Since the end of 2016, the spot price of gold has started to rally, rising from US$1,146 and surging clear of the US$1232 per ounce mark yesterday.
Global asset manager VanEck Australia investments director Russel Chesler attributed the resurgence to scepticism surrounding details of US President Trump’s policies.
“Prior to Trump being sworn in, the market had ridden a wave of euphoria. Equity markets were focusing on Trump’s planned stimulus, however his proposal to have Mexico ‘pay’ for the wall via a tax on Mexican imports and the implementation of his immigration policy have caused markets to reassess what a Trump presidency may actually mean,” Mr Chesler said.
“So far Trump’s policies have caused uncertainty [and] the question now is, will the current gold run last?”
The answer to that question cold be determined in part by the fear of inflation.
“Gold has traditionally been used by investors as a hedge against rising inflation and fiscal stimulus could support the rise of inflation in the US,” Mr Chesler said.
“Infrastructure spending, tax cuts and deregulation could still occur with Republicans in control of the White House and both houses of Congress. All of these policies could encourage spending and put pressure on prices.”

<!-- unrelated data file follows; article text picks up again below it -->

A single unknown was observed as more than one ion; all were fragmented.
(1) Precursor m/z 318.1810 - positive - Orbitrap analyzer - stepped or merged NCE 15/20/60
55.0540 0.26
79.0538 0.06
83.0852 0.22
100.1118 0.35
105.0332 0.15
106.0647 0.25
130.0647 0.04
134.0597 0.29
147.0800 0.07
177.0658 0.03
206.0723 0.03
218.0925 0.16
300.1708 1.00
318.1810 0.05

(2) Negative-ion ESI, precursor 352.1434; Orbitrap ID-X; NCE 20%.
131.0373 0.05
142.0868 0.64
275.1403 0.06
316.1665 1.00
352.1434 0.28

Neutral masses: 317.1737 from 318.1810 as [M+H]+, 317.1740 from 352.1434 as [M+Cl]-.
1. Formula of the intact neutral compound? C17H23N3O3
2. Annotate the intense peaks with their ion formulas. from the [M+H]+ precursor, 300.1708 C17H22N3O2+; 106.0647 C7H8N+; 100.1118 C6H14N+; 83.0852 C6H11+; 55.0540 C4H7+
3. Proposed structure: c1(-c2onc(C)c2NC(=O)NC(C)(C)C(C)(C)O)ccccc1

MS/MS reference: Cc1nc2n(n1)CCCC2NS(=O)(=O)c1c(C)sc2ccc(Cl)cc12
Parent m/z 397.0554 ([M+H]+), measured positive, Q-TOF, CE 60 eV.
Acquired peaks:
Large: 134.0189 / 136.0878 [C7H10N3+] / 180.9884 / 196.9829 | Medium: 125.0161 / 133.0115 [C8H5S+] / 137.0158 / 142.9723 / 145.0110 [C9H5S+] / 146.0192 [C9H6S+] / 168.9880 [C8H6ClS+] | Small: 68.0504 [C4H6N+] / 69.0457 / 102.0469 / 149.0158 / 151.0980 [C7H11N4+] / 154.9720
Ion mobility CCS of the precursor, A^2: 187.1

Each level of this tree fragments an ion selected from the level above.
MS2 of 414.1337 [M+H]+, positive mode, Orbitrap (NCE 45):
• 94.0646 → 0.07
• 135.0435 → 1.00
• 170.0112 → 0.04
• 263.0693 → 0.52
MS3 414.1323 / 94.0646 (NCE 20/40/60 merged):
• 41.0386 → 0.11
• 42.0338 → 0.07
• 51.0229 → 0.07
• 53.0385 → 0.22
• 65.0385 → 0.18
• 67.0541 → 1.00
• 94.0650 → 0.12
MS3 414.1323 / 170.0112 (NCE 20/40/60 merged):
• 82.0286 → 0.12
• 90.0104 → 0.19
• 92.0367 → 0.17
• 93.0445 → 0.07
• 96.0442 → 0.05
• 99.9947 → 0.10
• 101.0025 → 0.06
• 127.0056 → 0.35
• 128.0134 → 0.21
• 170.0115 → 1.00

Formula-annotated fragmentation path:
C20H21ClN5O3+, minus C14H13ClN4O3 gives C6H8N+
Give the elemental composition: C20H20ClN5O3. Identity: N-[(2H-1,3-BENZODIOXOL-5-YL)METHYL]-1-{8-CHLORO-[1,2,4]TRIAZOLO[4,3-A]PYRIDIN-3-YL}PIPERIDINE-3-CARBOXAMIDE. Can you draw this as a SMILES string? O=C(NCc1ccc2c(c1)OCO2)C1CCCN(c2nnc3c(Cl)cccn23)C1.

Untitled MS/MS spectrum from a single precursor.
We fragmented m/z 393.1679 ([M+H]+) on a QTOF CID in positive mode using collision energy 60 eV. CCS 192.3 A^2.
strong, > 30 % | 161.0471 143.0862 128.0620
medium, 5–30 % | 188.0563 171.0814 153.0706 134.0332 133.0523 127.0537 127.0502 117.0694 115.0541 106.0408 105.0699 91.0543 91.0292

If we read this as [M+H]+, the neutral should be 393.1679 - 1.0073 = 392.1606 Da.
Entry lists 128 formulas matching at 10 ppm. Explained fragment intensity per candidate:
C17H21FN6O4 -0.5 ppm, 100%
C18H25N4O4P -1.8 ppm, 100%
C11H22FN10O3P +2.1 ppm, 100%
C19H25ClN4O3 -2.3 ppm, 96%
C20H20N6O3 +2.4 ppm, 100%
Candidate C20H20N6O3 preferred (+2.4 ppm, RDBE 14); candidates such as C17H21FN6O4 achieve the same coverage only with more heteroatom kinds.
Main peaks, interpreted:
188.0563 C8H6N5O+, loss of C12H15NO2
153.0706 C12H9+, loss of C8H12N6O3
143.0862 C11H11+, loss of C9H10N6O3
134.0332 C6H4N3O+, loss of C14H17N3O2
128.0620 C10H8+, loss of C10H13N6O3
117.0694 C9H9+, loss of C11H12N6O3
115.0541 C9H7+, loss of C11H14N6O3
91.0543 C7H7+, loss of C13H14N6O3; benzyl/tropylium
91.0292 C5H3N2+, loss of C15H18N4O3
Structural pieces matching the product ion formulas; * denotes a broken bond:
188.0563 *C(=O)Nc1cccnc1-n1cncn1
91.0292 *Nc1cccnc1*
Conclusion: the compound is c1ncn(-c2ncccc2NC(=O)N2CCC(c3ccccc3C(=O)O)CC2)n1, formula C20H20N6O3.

Whether or not a gold run eventuates in the long term will depend on how equities perform under Mr Trump, ABC Bullion Jordan Eliseo recently told the soon-to-be-released Nestegg podcast.
“If we [keep seeing] a bit of a pullback in the equity market, that’ll be good for gold. If we see the US dollar rally start to peter out a little bit, that’ll be good for gold as well,” Mr Eliseo said.
“Whenever there is volatility in the share market, gold prices tend to do very well and vice versa.”
However, Mr Elliseo warned that gold should not be taken as a short-term gamble on geopolitics.
“Probably the most classic example was the Trump election of last year where people thought if Trump wins the equity market’s going to crash and the gold price is going to fall,” he said.
“He ended up winning and in fact the inverse happened [where] equity markets did really well and gold actually pulled back around 10 per cent. So no doubt there were plenty of people who bought gold thinking if Trump wins, gold will go up a hundred dollars and they’d sell it for a quick profit.
“Instead, they had to sell out of a quick loss.”
The Nestegg podcast will be released shortly. It shares insights on how to create, grow and manage your wealth better.